Acrylamide levels in food: passing the hot potato

November 2016 Report
Acrylamide in food 1

Executive summary

This report analyses the information released by the European Food Safety Agency (EFSA) on the levels of acrylamide, a carcinogenic chemical, found in many day-to-day foods such as bread, coffee, biscuits, crisps and baby foods consumed in Europe. It also looks at the measures that business operators in the agricultural, manufacturing and hospitality sectors can implement across the food chain to prevent the formation of acrylamide. It concludes with a set of recommendations to improve the legislative proposal currently under discussion in the European Union to regulate the presence of acrylamide in food to provide sufficient protection to consumers.

Contaminants are toxic substances that have not been intentionally added to food. These substances may be present as a result of the packaging, handling and distribution processes, environmental contamination, or as in the case of acrylamide, a result of food production. Acrylamide forms when starchy food products are heated up – typically during cooking – at high temperatures and under low moisture conditions.

The presence of acrylamide in food cannot be fully eliminated. However, robust legislation and the application of best practice by food business operators can significantly reduce its levels in food. The European food industry has developed a number of versions of a “toolbox” outlining possible voluntary interventions for reducing acrylamide in food since 2006. In parallel, the European Commission (EC) has put in place non legally -binding recommendations for Member States to regularly test levels of acrylamide present in food as a way of monitoring the application of these measures through a harmonised sampling program.

Moreover, the EC has set a range of indicative values for the levels of acrylamide present in different food groups. These are intended to serve as a benchmark to assess the extent to which the Codes of Practice have been applied. However, a major review published by the European Food Safety Agency (EFSA) in 2015 showed that the voluntary measures had not led to a reduction in the level of acrylamide found across food groups other than potato crisps.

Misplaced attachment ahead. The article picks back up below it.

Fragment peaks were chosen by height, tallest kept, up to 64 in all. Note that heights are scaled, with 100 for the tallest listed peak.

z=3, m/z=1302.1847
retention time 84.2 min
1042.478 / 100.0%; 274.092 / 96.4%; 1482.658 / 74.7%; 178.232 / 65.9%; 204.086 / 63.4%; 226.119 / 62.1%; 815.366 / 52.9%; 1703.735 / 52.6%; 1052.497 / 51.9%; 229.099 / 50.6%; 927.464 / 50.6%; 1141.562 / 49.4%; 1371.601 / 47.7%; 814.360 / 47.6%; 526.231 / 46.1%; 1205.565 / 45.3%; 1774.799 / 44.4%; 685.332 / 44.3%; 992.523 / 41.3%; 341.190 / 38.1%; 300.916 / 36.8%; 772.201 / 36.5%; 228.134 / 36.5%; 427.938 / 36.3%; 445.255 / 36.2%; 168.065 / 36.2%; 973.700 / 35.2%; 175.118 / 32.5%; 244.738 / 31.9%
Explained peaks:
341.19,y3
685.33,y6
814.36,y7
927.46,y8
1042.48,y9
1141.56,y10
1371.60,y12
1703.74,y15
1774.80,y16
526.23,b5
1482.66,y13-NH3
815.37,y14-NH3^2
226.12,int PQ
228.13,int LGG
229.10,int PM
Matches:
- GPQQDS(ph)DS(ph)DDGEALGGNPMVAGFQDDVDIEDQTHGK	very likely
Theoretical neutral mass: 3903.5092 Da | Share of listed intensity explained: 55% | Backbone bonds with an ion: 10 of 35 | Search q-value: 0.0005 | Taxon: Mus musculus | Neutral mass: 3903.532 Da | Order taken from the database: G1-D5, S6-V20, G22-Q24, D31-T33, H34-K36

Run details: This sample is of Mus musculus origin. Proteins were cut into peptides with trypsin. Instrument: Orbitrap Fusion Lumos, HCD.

The analysis of acrylamide levels found in foodstuffs on the European market presented here includes newly released EFSA data for the period between 2013-2014. The results confirm that the current approach, which relies on the voluntary application of the codes of practice by the industry, has not led to a reduction in acrylamide levels found in foods. In addition, it does not provide sufficient protection to consumers, as food samples found to contain acrylamide at levels many times greater than the EC’s benchmark continue to be placed on the market.

Finally, the Commission has put forward a proposal that would essentially extend this failed approach by making the application of the code of practice mandatory while failing to set enforceable legally-binding limits for acrylamide in line with achievable reductions. The report ends with recommendations as to how the proposal can be strengthened in a way that will lead to a significant reduction of acrylamide levels in food sold in Europe.

Key findings

  • There continues to be no substantial trend across food groups towards lower levels of acrylamide. While trend analysis across major food categories suggests a slight downward trend for acrylamide levels in potato crisps and snacks, crisp bread, biscuits and crackers, acrylamide levels in French fries, gingerbread and roasted coffee suggest concentrations are unchanged or increasing.
  • A very significant proportion of food products placed on the market (2,200 or 12% of the total) presented unacceptably high levels of acrylamide above the current benchmark set by the European Commission. The percentage of food samples above the benchmark levels was similar for food samples produced outside and within the European Economic Area.
  • The highest acrylamide concentrations at 38,000 and 7,900 μg/Kg were found in a sample of instant coffee in Belgium and a sample of French fries in Denmark. These are 42 and 13 times higher than the current EC benchmark for these products;
  • The highest acrylamide concentrations for food products targeted at babies were 1905, 1508 and 582 μg/Kg. These were found in samples of baby rusks, baby foods and in processed cereal baby products taken in Germany, UK and the Czech Republic respectively. These levels are 10, 30 and 12 times higher than the current EC benchmarks for these products. In 2014, 12% and 28% of baby foods and processed cereal foods for infants respectively exceeded the EC benchmark;
  • The countries with the largest percentage of samples with levels of acrylamide above the current EC benchmark were: Greece (75%), Estonia and Sweden (20%), Belgium and Ireland (18%), Italy (17%), Norway (16%), Austria (15%), Spain and Finland (14%).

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